N2 - Intensive longitudinal data studies on affective reactivity to daily life stress have used various dimensions of stress. Based on an evidence-based conceptual model of stress, the current study included unpredictability, uncontrollability and unpleasantness, and examined whether and how these predict affective reactivity in depressed and non-depressed individuals in daily life. Participants (27 depressed, 27 non-depressed) completed a diary 3 times a day for a period of 30 days. Multilevel analyses were performed to investigate unpleasantness, uncontrollability and unpredictability of daily events as univariate predictors of negative affect (NA). Multivariable models were composed to determine the optimal combination of stress dimensions, and whether the strength of the predictions differed between the depressed and non-depressed groups. Unpleasantness, uncontrollability and unpredictability each predicted subsequent NA independently. However, a combination of all three dimensions, together with an interaction between unpleasantness and uncontrollability, predicted subsequent NA best. The stress dimensions predicted NA more strongly in the depressed than the non-depressed group. This was mostly accounted for by an increased NA response to unpleasantness. Thus, unpleasantness seems to be the most important aspect of daily stress to distinguish depressed from non-depressed individuals. Nevertheless, for a comprehensive assessment of affective reactivity, a multidimensional model of event stressfulness is recommended.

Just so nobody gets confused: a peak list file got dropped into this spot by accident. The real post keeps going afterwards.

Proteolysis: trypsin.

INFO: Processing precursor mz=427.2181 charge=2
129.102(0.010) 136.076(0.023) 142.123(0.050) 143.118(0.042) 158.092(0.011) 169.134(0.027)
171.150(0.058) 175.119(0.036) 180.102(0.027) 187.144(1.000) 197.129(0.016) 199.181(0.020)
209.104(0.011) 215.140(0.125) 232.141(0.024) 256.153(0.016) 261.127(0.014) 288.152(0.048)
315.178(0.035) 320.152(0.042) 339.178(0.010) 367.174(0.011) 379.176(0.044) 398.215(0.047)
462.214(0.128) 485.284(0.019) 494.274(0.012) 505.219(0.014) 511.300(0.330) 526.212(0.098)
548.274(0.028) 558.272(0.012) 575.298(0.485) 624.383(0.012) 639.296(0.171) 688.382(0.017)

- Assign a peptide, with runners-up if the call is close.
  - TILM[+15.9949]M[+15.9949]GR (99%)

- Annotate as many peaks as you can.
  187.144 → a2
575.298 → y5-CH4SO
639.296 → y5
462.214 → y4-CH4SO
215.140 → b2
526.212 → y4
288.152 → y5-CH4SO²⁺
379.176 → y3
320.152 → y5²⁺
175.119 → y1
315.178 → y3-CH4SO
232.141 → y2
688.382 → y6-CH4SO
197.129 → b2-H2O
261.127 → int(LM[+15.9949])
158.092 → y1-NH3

AB - Intensive longitudinal data studies on affective reactivity to daily life stress have used various dimensions of stress. Based on an evidence-based conceptual model of stress, the current study included unpredictability, uncontrollability and unpleasantness, and examined whether and how these predict affective reactivity in depressed and non-depressed individuals in daily life. Participants (27 depressed, 27 non-depressed) completed a diary 3 times a day for a period of 30 days. Multilevel analyses were performed to investigate unpleasantness, uncontrollability and unpredictability of daily events as univariate predictors of negative affect (NA). Multivariable models were composed to determine the optimal combination of stress dimensions, and whether the strength of the predictions differed between the depressed and non-depressed groups. Unpleasantness, uncontrollability and unpredictability each predicted subsequent NA independently. However, a combination of all three dimensions, together with an interaction between unpleasantness and uncontrollability, predicted subsequent NA best. The stress dimensions predicted NA more strongly in the depressed than the non-depressed group. This was mostly accounted for by an increased NA response to unpleasantness. Thus, unpleasantness seems to be the most important aspect of daily stress to distinguish depressed from non-depressed individuals. Nevertheless, for a comprehensive assessment of affective reactivity, a multidimensional model of event stressfulness is recommended.

U2 - 10.1016/j.psychres.2019.03.040

DO - 10.1016/j.psychres.2019.03.040

M3 - Article

JO - Psychiatry Research

JF - Psychiatry Research

SN - 0165-1781

ER -

ID: 80395021